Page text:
• Turn oven down to 375 degrees F. Cook the pie for about 30 minutes longer, until the juices from the berry filling begin to thicken and bubble through the vents in the upper crust. Don't worry if the filling leaks out through the vents a bit, this is totally normal and hard to avoid with a juicy fruit pie. It's part of the charm. :)
  • Remove pie from oven.
  • Let pie cool on a wire rack for 2-3 hours. During this time, the juices will thicken and the filling will set.
  • Serve and enjoy! Pie will stay fresh for about 3 days out of the refrigerator if kept in a cool, dry area. Keep in the refrigerator to extend shelf life for up to a week.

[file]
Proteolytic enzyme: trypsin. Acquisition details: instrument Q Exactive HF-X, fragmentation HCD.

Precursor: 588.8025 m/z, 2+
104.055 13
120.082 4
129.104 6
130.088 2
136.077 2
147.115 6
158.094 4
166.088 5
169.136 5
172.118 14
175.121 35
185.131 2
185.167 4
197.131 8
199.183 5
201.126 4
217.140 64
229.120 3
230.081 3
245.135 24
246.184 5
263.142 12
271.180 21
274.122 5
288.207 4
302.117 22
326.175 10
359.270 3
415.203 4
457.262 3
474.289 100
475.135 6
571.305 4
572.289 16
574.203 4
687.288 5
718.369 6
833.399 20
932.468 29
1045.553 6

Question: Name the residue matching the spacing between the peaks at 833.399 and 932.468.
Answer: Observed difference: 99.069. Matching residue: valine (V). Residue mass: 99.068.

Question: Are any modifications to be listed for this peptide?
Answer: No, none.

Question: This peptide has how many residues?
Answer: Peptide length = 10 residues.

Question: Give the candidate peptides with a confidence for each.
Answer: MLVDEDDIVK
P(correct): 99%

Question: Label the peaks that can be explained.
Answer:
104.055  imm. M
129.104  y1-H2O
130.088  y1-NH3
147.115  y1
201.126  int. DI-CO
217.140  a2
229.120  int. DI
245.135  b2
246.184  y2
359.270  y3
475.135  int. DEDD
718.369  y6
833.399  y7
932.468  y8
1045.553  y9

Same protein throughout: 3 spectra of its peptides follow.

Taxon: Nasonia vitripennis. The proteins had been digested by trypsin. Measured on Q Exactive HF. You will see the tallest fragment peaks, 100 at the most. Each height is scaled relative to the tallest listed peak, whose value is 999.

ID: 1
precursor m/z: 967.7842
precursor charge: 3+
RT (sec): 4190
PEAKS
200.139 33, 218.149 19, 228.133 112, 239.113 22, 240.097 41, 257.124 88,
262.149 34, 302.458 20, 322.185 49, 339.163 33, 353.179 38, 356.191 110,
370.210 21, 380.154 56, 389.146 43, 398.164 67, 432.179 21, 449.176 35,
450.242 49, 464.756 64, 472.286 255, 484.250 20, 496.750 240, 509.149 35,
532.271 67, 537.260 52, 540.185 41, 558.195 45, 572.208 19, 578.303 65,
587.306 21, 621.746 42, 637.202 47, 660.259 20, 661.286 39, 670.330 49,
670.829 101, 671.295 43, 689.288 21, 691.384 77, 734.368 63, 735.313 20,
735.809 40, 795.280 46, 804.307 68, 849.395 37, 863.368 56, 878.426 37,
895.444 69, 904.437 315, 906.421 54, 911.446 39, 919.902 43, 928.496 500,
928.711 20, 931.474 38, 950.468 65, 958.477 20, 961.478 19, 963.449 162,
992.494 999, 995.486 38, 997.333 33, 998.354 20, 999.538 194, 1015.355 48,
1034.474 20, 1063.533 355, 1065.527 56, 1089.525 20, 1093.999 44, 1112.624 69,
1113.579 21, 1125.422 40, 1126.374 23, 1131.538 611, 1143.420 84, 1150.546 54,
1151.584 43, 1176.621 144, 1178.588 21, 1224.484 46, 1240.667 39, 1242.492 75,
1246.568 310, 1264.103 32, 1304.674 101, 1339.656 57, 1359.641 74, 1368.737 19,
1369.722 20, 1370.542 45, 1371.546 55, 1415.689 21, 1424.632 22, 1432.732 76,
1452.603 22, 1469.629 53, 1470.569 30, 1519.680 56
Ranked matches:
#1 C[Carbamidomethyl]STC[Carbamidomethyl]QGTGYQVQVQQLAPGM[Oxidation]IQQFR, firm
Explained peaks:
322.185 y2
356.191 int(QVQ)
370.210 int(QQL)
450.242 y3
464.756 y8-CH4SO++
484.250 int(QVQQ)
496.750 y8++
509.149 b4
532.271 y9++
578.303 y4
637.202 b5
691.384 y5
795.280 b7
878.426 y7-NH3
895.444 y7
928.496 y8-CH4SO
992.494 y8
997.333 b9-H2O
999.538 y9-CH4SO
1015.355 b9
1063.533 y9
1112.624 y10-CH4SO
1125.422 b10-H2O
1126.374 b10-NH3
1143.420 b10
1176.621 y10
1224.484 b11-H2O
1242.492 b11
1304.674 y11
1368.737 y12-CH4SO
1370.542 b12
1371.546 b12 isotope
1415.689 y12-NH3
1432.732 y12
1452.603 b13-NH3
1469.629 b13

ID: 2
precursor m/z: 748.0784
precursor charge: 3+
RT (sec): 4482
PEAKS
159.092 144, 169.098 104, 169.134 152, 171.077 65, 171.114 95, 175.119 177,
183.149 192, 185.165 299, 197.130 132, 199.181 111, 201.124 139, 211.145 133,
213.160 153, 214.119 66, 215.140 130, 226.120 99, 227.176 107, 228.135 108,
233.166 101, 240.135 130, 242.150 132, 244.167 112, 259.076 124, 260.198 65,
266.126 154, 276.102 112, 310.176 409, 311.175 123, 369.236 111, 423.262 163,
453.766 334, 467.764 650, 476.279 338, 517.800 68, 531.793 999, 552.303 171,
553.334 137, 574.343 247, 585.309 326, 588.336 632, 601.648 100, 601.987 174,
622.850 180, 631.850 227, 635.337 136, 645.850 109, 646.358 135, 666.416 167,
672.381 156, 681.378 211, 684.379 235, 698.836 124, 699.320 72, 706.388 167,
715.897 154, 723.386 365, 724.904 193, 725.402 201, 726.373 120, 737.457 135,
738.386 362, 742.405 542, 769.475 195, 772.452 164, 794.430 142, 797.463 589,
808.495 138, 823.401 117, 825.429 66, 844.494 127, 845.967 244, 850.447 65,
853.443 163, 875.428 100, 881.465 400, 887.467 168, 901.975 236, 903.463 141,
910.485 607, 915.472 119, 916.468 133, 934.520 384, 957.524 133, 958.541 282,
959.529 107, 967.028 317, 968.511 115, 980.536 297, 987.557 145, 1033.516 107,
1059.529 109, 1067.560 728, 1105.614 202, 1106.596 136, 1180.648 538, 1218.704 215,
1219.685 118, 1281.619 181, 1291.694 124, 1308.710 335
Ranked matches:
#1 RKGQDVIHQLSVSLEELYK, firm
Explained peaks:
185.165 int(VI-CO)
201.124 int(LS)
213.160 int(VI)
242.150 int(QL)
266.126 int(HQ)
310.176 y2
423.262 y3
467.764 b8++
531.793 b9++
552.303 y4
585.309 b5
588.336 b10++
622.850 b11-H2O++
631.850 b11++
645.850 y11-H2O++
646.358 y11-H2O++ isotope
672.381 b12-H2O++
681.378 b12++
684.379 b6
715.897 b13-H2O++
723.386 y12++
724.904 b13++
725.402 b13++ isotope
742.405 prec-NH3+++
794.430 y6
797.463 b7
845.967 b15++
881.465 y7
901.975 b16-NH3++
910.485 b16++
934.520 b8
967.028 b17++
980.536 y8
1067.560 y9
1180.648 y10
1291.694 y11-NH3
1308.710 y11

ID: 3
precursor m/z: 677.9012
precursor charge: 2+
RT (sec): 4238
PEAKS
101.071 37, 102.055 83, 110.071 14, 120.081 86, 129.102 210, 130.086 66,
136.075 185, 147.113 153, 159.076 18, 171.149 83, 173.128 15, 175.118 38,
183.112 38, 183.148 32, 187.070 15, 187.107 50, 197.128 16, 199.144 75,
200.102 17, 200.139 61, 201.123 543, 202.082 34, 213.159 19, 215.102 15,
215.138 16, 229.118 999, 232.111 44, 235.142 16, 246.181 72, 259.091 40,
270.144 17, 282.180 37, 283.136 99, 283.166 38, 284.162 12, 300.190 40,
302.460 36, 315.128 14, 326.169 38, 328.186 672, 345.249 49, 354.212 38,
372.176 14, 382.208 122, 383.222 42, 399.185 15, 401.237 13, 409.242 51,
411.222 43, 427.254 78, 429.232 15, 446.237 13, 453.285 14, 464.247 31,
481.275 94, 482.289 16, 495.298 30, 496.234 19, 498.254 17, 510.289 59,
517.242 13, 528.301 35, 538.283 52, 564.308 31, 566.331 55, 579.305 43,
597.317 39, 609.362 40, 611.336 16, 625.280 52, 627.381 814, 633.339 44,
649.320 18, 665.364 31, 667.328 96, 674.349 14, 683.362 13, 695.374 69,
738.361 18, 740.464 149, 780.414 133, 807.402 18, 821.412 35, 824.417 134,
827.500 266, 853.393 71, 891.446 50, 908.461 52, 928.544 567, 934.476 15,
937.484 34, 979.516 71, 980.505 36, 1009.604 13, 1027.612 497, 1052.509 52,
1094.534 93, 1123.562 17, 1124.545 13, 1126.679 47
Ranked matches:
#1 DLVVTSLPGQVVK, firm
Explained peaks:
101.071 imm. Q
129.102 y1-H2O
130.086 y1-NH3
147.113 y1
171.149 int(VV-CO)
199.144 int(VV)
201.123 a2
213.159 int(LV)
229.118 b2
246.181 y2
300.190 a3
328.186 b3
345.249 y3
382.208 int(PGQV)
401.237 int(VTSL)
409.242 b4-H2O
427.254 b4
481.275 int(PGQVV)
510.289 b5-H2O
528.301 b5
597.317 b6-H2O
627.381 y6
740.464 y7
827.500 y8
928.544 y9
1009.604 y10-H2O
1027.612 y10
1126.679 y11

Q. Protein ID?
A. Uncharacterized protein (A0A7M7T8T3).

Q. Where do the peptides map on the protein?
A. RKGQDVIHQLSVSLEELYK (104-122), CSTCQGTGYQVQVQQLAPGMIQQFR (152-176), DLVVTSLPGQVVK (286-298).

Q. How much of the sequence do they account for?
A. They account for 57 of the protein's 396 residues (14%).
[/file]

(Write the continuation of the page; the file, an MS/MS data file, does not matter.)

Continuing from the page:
About Tori Avey

Tori Avey acts as editor and curator of The History Kitchen, where she shares her own food history writing and seeks out creative contributors from throughout the culinary world. Tori also writes an award-winning kosher food blog, The Shiksa in the Kitchen. She explores the story behind the food – why we eat what we eat, how the foods of different cultures have evolved, and how yesterday’s food can inspire us in the kitchen today. Read more...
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Category: Baked Goods, Desserts, Kosher - Dairy, Recipes, Vegetarian, Vintage Recipes

Comments (30)Post a Comment

  1. That looks FABULOUS! Do you think the tapioca would work for fresh peach pie, as well?

    • Tori Avey says: